At the time of the index visit, the overall mean LDL level was 123.0 mg/dL, the cumulative LDL level was 4837 mg/dL, the TWA-LDL level was 125.6 mg/dL, and the slope of the LDL-C curve was 0.7 mg/dL/year.
Refining Risk Assessment
During the 16-year median follow-up period, a total of 1165 incident CHD, 599 ischemic stroke, and 1145 heart failure (HF) events were identified.
The multivariable analysis that adjusted for demographic and clinical risk factors found significantly higher risk for CHD in the highest vs the lowest quartile, both in cumulative LDL-C and TWA LDL-C, but not slope.
Table 1. CHD for Highest vs Lowest Quartile Adjusted for Demographic and Clinical Risk Factors
Hazard Ratio (95% CI)
P for Trend
1.97 (1.50 – 2.58)
1.95 (1.54 – 2.46)
1.26 (1.03 – 1.55)
LDL-C levels at index visit
1.79 (1.49 – 2.14)
In the models that further adjusted for LDL levels at the index visit, CHD remained associated with cumulative as well as TWA-LDL-C levels in the top quartile, compared with the lowest quartile, but not with slope.
Table 2. CHD Risk for Top vs Bottom Quartile Further Adjusted for LDL Levels at Index Visit
Hazard Ratio (95% CI)
P for Trend
1.57 (1.10 – 2.23)
1.69 (1.23 – 2.31)
0.88 (0.69 – 1.12)
“No association was observed between any of the LDL-C variables and the risk of ischemic stroke or HF,” the authors note.
These patterns were similar among men and women; however, the associations of cumulative LDL-C and TWA-LDL-C levels with CHD “appeared to be stronger in participants who self-identified as non-Hispanic white, compared to those who self-identified as non-Hispanic Black individuals.” On the other hand, the test for interaction did not show evidence of difference by race and ethnicity, the authors note.
Among the participants who never used lipid-lowering medication (n = 15,626), TWA-LDL-C level remained significantly associated with incident CHD.
“Clinical decisions are currently guided by contemporary LDL-C values, whereas our findings suggest that incorporating serial LDL-C measures and cumulative LDL-C burden over years into clinical practice may further refine CVD risk assessment and help inform strategies for primary prevention,” Zhang commented.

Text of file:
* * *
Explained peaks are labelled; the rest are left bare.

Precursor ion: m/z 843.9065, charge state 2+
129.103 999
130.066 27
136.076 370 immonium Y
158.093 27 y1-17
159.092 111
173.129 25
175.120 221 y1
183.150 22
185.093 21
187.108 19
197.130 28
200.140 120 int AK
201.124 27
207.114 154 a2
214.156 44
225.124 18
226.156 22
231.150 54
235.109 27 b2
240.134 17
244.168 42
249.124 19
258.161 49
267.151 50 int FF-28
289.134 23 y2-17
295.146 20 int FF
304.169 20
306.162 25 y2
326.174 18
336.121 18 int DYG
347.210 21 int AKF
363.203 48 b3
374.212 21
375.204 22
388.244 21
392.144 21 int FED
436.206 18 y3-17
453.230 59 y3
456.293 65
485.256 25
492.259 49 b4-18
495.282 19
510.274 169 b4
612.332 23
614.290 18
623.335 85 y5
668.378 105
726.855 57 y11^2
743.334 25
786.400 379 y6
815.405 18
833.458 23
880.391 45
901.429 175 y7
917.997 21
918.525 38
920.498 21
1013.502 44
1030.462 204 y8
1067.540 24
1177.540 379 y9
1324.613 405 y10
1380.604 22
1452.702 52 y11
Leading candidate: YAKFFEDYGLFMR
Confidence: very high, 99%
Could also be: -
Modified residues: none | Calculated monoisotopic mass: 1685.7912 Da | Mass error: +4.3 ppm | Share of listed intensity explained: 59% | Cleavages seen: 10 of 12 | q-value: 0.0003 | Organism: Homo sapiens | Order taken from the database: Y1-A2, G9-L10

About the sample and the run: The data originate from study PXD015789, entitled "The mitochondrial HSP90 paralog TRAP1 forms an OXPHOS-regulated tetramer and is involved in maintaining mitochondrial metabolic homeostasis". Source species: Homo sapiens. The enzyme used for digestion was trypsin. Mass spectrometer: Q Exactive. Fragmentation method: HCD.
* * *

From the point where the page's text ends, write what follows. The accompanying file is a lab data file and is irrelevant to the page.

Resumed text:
Commenting on the study for theheart.org | Medscape Cardiology, Ann Marie Navar, MD, PhD, associate professor of medicine (cardiology), UT Southwestern Medical Center, Dallas, Texas, said she thinks current guidelines are “missing a huge opportunity to lower CVD risk by under-treating high LDL-C in young people.”
As of now, “those with elevated LDL are only recommended for treatment if they have extremely high LDL-C or other risk factors — this is despite our knowledge that leaving LDL-C untreated even if it’s mildly elevated (ie, over 100 mg/dL) early in life allows potentially decades of exposure to atherogenic lipoproteins,” said Navar, who is the coauthor of an accompanying editorial and was not involved with the study.
“We should not allow lipid-related risk to accumulate untreated when we have safe and effective therapies available,” she stated.
Zhang added, “It is important to maintain an optimal level of LDL-C throughout young and middle age to minimize the cumulative exposure to LDL-C to reduce the lifetime risk of developing atherosclerotic cardiovascular disease.”
The study was supported by grants from the National Institutes of Health (NIH). Zhang has disclosed no relevant financial relationships. Navar reported grants from Bristol Myers Squibb, Esperion, Amgen, and Janssen; personal fees from Amarin, Amgen, Astra Zeneca, Boehringer Ingelheim, CSL, Esperion, Janssen, Lilly, Sanofi, Regeneron, NovoNordisk, Novartis, The Medicines Company, New Amsterdam, Cerner, 89Bio, and Pfizer outside the submitted work; and being the associate editor of JAMA Cardiology.